With the ever-growing demand for electrifying everything, we need more sustainable batteries. Li-ion devices are cost-effective but rely on lithium, graphite, and other materials, whose sourcing has significant environmental and social impacts. One potential solution is being developed where wood is used to replace these materials with a bio-based alternative. So, would wood work or is it just… deadwood…?

Are Li-ion batteries good enough?

I’ve said it before and I’ll say it again, but it feels like there’s some new, crazy energy storage breakthrough happening every week. This one might start setting off alarm bells for you when you hear that some energy storage developers are incorporating wood by-products into their battery design. It raises a lot of questions. Is that really sustainable? How well does it work? And, probably the biggest one … why? To understand the value of bio-based batteries, we should first look at why li-ion batteries are not as good as you might think as a long term solution. It will help to illustrate why these bio-based batteries may be a good indicator of where battery technology is heading.

Lithium-ion batteries are ubiquitous in today’s world. You can find them in your smartphones, cars, or even in large-scale energy storage systems. Compared to the old-fashioned lead-acid batteries, Li-ion devices recharge over 4x faster, last 10x longer1, and store up to 10x more energy per unit of volume.2 You can probably see why our electronic devices have become smaller. Also, you can now drive your EV for a long time without stopping and waste less time when charging it up.

There’s no doubt about it, lithium-ion devices make our high-tech life much easier and have opened doors for new technologies. But lithium-ion batteries are…charged…with sustainability violations. For instance, you typically get lithium by evaporating water out of massive ponds containing a salt solution, a.k.a. brine. For each ton of lithium you recover, you lose around 500,000 gallons of water.3 To put that in perspective, that would be enough to make batteries for only 0.001% of all the cellphones in the world.4 In Salar de Atacama, a salt flat hosting ca. 40% of lithium global reserves5, extraction drinks up 65% of the Chilean region’s water. That’s not the worst of it though. Refining it into battery-grade lithium carbonate contaminates the few drops of leftover water with toxic metals such as antimony and arsenic.6 Which means even less usable water for indigenous people. On top of that, the manufacture of battery-grade lithium accounts for 40% of the device’s carbon emissions.7

Lithium is not the only high-carbon ingredient of traditional batteries. As of today, the anode of lithium-ion batteries contains graphite, which is a carbon-based and carbon-intensive material. In a recent study,8 Minviro assessed the global warming impact of sourcing graphite in regions like inner Mongolia, who rely on coal-based grids. The environmental consultancy’s estimate was up to 1,000% higher compared to previous reports. Apart from releasing CO2 in the atmosphere, graphite mining and refining contaminates drinking water and crops with dust in China9, where the Chinese company, BTR, takes around 75% of natural graphite global demand.10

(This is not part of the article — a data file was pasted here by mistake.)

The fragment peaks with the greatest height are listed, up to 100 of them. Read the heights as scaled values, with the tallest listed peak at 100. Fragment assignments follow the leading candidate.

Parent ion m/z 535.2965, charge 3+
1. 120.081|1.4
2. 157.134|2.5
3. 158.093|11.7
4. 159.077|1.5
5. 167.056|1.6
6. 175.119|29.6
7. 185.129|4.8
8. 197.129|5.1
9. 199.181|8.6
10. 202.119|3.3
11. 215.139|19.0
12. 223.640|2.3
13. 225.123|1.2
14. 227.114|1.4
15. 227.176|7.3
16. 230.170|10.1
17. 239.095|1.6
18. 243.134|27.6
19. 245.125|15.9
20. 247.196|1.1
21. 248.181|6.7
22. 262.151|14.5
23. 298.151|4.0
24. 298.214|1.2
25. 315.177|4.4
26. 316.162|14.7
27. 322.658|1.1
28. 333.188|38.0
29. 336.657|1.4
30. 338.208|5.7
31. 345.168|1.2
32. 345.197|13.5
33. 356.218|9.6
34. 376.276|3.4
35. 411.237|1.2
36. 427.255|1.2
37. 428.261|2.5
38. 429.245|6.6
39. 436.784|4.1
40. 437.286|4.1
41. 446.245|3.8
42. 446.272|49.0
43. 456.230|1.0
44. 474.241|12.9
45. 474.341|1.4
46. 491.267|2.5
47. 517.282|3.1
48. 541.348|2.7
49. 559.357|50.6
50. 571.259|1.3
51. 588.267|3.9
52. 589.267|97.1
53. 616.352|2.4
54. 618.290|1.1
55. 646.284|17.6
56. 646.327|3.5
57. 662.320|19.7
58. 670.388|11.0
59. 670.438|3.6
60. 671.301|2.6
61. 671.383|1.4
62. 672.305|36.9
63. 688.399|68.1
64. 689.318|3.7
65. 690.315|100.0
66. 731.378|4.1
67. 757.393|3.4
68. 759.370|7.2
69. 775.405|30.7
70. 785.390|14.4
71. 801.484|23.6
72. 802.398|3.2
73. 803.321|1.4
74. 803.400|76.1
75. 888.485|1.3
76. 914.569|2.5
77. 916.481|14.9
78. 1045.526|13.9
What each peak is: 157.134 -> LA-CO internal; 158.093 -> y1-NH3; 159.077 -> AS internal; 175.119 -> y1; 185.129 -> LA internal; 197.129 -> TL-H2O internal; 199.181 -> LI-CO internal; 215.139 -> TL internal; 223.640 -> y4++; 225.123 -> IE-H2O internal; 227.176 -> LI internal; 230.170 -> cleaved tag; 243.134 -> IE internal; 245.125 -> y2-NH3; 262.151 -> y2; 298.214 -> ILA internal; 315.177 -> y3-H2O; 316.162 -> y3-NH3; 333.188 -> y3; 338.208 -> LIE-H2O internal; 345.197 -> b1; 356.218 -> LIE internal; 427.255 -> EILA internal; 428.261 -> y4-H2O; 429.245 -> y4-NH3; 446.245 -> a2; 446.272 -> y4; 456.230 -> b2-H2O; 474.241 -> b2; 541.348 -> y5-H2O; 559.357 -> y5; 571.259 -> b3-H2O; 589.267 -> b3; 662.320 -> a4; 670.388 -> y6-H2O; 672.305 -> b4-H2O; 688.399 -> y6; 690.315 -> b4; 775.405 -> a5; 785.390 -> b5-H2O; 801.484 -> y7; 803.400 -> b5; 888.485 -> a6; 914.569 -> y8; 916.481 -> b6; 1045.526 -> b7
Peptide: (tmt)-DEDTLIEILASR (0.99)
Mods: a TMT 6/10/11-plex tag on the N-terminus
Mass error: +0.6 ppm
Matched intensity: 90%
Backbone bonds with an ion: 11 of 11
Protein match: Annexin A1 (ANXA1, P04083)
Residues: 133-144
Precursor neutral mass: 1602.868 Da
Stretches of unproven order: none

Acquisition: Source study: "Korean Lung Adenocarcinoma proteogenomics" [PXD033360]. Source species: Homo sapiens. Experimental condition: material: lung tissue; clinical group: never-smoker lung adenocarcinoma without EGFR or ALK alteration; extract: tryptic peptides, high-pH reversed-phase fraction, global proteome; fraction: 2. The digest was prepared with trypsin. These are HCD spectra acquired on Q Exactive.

Aside from an unsustainable supply chain, lithium-ion batteries might also imply safety risks. Graphite-based anodes don’t like to be in the cold. To be more specific, the charge they can hold drops quickly as the temperature goes below the freezing point. If you’ve ever driven an electric car in the cold weather, like I do, you may know what I’m talking about. Previous research identified the flat orientation of graphite in the anode as the culprit of lithium-ion batteries’ rapid discharge at sub-freezing temperatures.11 High temperatures aren’t any better because they could potentially lead to the evaporation of the flammable compounds contained in the electrolyte organic solution. As a result of this thermal runaway, the battery could get damaged or catch fire. Not to exaggerate the reports of lithium-ion batteries, but it does happen.12 For instance, the batteries in the world’s largest energy storage caught fire twice in 5 months.13

That’s where the wood battery comes into the picture. And yes, I know … wood can burn too, but these might be more sustainable and less risky approaches to pursue.

Wooden batteries are electric!

As mentioned earlier, graphite is not the optimal ingredient for a battery anode. Which is why the Finnish company Stora Enso is providing the Swedish Northvolt battery manufacturer with a more sustainable raw material.14 This is called Lignode®15, as it’s made of lignin, a carbon-rich polymer which makes up 25% of wood’s structure16. Second only to cellulose, lignin is one of the most abundant renewable carbon sources on Earth.17 Stora Enso is sourcing lignin from sustainably grown forests in Nordic countries. The result of this joint effort is a 100% EU-based growable battery supply chain, where Northvolt will take care of cell design, battery assembly, and scale-up. Swapping graphite with a local bio-carbon in their battery anode, the company is aiming to reduce its production cost and carbon emissions.